Encoding Vocabularies of Australian Indigenous Languages
University of Melbourne, Australia
University of Melbourne, Australia
Paul Arthur, University of Western Sidney
Locked Bag 1797
Penrith NSW 2751
Converted from a Word document
corpora and corpus activities
encoding - theory and practice
This paper discusses a project that is encoding archival vocabularies of Australian Indigenous languages recorded by Daisy Bates (White, 1985; McGregor, 2012) in the early 20th century. With this material we aim to create new research outcomes by exploring the text using novel techniques. We advocate a methodology in which primary research materials should be citable and accessible so that derived analyses can be verified and the primary data enriched by the process of research. This work will allow identification of the languages represented by these vocabularies and the internal variation in those languages. It will also make the data searchable for the first time, and linkable to other datasets, with the long-term goal of creating rich records for Australian Aboriginal languages, and, at the same time, embedding research practice in established international methodologies. This is the first application of the Text Encoding Initiative (TEI) to Indigenous-language material in Australia, and one of the few uses of the TEI with Indigenous languages that we know of (see Czaykowska-Higgins et al., 2014).
Some 23,000 pages of these manuscripts at the National Library of Australia were digitised as TIFF images from a microfilmed copy and named according to NLA conventions, and 4,300 pages have so far been keyboarded, geocoded, and TEI encoded. These pages represent three kinds of material: (1) a handwritten questionnaire, containing some 2,000 prompt words and sentences; (2) a typescript version of each questionnaire; and (3) other manuscript pages. We have identified over 150 speakers and on the order of 40 languages in the collection. One of the outcomes of the project will be to determine the relationships between these wordlists and later sources, and to identify more securely what languages are represented.
The Barr Smith Library has been producing pdf/text versions of some of these manuscripts that increases their availability,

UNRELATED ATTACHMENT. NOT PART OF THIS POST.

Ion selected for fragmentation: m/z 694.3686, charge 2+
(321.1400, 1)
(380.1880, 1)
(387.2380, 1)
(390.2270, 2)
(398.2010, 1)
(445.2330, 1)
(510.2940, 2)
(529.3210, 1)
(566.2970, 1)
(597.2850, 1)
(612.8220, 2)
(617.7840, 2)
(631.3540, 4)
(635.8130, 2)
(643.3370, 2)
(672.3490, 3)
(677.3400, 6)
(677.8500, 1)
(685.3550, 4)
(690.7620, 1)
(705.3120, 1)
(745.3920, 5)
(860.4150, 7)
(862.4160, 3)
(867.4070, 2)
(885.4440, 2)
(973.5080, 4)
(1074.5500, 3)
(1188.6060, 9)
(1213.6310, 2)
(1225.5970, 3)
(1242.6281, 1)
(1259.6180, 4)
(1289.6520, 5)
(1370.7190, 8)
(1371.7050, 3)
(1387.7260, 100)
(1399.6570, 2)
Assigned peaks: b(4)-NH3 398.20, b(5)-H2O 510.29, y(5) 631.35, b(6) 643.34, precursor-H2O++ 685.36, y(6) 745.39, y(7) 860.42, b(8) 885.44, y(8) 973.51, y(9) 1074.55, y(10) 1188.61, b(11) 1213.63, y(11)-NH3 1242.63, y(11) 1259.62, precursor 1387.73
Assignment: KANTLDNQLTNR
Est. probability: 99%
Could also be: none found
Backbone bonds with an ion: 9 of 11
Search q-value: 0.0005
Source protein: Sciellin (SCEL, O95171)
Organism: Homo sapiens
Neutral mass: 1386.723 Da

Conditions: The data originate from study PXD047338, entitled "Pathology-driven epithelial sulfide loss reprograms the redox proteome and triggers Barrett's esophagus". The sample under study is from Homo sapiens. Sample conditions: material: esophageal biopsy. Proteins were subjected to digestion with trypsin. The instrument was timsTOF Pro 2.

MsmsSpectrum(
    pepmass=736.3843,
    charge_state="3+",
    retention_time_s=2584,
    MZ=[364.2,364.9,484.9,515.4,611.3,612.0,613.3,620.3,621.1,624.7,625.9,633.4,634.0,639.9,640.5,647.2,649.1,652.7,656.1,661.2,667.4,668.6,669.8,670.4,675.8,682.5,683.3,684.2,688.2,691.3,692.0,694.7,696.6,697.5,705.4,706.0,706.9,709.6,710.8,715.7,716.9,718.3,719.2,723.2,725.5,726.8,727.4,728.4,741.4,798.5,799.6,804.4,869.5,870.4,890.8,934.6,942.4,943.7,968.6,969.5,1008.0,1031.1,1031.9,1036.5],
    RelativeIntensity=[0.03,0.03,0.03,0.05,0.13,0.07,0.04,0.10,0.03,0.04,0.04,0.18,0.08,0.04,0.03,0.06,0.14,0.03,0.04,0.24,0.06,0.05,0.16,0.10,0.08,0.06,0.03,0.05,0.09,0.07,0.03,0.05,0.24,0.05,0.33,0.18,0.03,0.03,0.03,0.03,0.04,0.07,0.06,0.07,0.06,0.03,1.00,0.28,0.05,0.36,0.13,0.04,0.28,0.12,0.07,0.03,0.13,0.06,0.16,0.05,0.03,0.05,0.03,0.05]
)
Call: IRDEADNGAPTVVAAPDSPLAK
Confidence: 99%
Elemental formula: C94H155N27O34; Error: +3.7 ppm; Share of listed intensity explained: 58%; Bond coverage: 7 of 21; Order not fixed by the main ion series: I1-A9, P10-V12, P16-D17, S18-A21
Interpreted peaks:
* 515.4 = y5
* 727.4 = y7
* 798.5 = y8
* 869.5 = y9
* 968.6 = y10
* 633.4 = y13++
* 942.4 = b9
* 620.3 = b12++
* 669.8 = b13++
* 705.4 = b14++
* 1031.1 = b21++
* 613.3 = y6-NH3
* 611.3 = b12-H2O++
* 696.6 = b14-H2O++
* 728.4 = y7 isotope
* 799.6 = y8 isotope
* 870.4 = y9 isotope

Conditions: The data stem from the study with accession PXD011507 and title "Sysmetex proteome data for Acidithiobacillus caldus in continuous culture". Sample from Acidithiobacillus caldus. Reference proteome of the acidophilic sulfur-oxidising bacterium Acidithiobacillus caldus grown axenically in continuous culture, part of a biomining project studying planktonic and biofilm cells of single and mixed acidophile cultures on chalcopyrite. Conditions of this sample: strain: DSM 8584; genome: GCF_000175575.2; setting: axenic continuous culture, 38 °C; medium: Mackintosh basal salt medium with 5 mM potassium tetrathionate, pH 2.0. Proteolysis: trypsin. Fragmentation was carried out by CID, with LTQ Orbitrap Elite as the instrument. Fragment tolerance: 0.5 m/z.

1 and the collection has been in the public domain since the 1950s. It has been used in various projects, including Native Title claims, but, in general, the knowledge gained by these processes is not reflected in the collection itself. The promise offered by new DH methods is that any enrichment of the sources should then be reflected in them. We acknowledge that Indigenous people have a strong interest in the Bates vocabularies, but, given the number of speakers involved, the many descendants they would now have, the geographic spread of the sources (covering most of Western Australia), and the resources available to us, we are unable to consult widely in the way that, for example, the Laves project did, working as it was with archival material from a single geographical area (as reported in Henderson, 2008).
The TEI texts will remain the repository of the full data model of the project, representing the corpus of texts in a number of different dimensions. At one level, the TEI texts will constitute a set of facsimile editions by linking page facsimile images to the textual transcriptions of those images. At another level they will include explicit markup of person, language, and place names, to provide further points of entry to the data, and allow linking to external authority files (where possible). This multi-dimensional data model will be built up step by step and encoded in the TEI corpus by a combination of careful manual markup and the application of algorithmic methods.
The manual data-entry work was initially restricted to a typographical encoding of the texts simply as two-column tables with headings. The right-hand column of these tables, generally containing a comma-separated list of Indigenous words, was then marked up by an automated XSLT transformation. This naturally leads to an iterative data cleaning workflow based on a software development ‘build’ process, in which a time-consuming batch process crunches through the documents, gradually enhancing them, performing automated validation checking, and generating visualisations for manual review. We found these data visualisations a potent force for quality assurance. It is easy to spot interpretive errors made by the automated parser, and that correction can feed back, either as a refinement of the automated process or as a manual correction of the document markup, leading to a gradual improvement in the data quality.